So how does all this relate to God in creation? Visit almost any church in America and you will find … a mono-crop. Basically the same socio-economic band of members. Oh, there may be a few token differences regarding race, but there are more similarities among such people than there are differences. But when you get a church filled with a mono-crop, you have the same people who have the same basic outlook on life, the same basic life experiences, the same financial or educational goals, drive the same kind of cars, live in the same kind of houses, and on and on and on. It may look good on the surface, but it stifles the genuine health of such a body of believers. Want to have wisdom in now to relate to other people in your community? Have a church filled with people who cover the gammet on the socio-economic spectrum and you can get it. You’ll hear from someone you know in Bible Study class of their struggles … whether you’re looking up the socio-economic ladder or down it.

Perhaps this is a big part of the reason why the Church as a whole is becoming increasingly irrlevant in society. It looks good on the surface to walk into a growing, blowing church. But if it’s a mono-crop, the soil is pretty poor. We can’t see it, but the world around us senses it; there’s something missing.

We would do well to look at a field being grown by God and follow His lead in our churches. Perhaps then, when the world sees the Love for each other that Jesus said we are to have, a love that crosses all the socio-economic, racial, historical, and lifestyle differences to find our common ground at the Cross, they will see a “field of believers” who, while not looking very pretty on the surface, will have a depth that is rich in all the qualities found in the person of Christ.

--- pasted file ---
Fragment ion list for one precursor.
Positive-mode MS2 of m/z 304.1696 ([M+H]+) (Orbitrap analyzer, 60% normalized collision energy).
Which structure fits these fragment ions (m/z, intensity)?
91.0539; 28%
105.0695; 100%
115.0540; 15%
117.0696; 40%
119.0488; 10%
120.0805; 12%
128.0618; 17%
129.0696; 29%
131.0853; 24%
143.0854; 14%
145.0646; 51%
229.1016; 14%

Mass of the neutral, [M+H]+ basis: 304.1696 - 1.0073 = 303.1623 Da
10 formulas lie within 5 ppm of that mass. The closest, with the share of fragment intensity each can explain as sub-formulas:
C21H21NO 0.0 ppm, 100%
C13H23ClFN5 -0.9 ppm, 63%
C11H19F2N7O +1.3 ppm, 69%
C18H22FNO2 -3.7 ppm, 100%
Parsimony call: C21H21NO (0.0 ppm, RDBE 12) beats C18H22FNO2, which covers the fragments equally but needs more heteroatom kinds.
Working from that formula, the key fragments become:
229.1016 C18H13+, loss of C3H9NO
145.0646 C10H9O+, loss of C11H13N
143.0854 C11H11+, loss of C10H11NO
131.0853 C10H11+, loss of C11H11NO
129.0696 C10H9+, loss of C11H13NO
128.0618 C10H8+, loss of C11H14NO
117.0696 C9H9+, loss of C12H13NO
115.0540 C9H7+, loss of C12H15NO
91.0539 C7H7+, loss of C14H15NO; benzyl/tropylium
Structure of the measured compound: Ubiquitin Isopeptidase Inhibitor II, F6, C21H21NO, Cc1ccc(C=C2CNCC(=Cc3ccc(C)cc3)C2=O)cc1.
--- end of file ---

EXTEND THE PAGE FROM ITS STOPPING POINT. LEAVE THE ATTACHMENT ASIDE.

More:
Sitting around tables all across America, people (hopefully) took a moment to consider all the blessings they were thankful for over this past year. But I wonder how many people included in their list, things that made their life more difficult? “I’m thankful for the difficult season of my life this past spring when ….” Often when we think of things we are thankful for, we only bring to mind those pleasant events. But most of our growth in life occurs not in the times of plenty but in times of lack. It’s a drought that causes trees to dig deep with their roots in search of water. But when water is near the surface, they don’t bother trying. We are the same way. Hard times make us dig deep. So this Thanksgiving, Danika and I stopped to consider one thing this year, one event, or one season of difficulty for which we are thankful, and why. It helps to keep difficult times in perspective to remember that God is still  in control of all the events of our lives. If He is good, and He is, then whether we can see it at the moment or not, even hard times can be a blessing. Sometimes we just may need to be thankful as an act of faith. But other times, as we grow to appreciate the role such times play in our lives, we learn to thank God for the hard times as readily as we do the pleasant.

Hello world!

My first post. Should make for an interesting journey. I feel a bit like Frodo Baggins at the Council of the Elders when he said, “I’m willing to take it, but I do not know the way.” We shall see where this blog goes in the days ahead. For now, this is new territory, this blogging and web page stuff. Enough for now, I will be content to have successfully navigated my way through to create this blog site. Tomorrow we shall see if we can’t venture further into these woods that stand before me. For now, I cannot see the forest, but I do see the trees.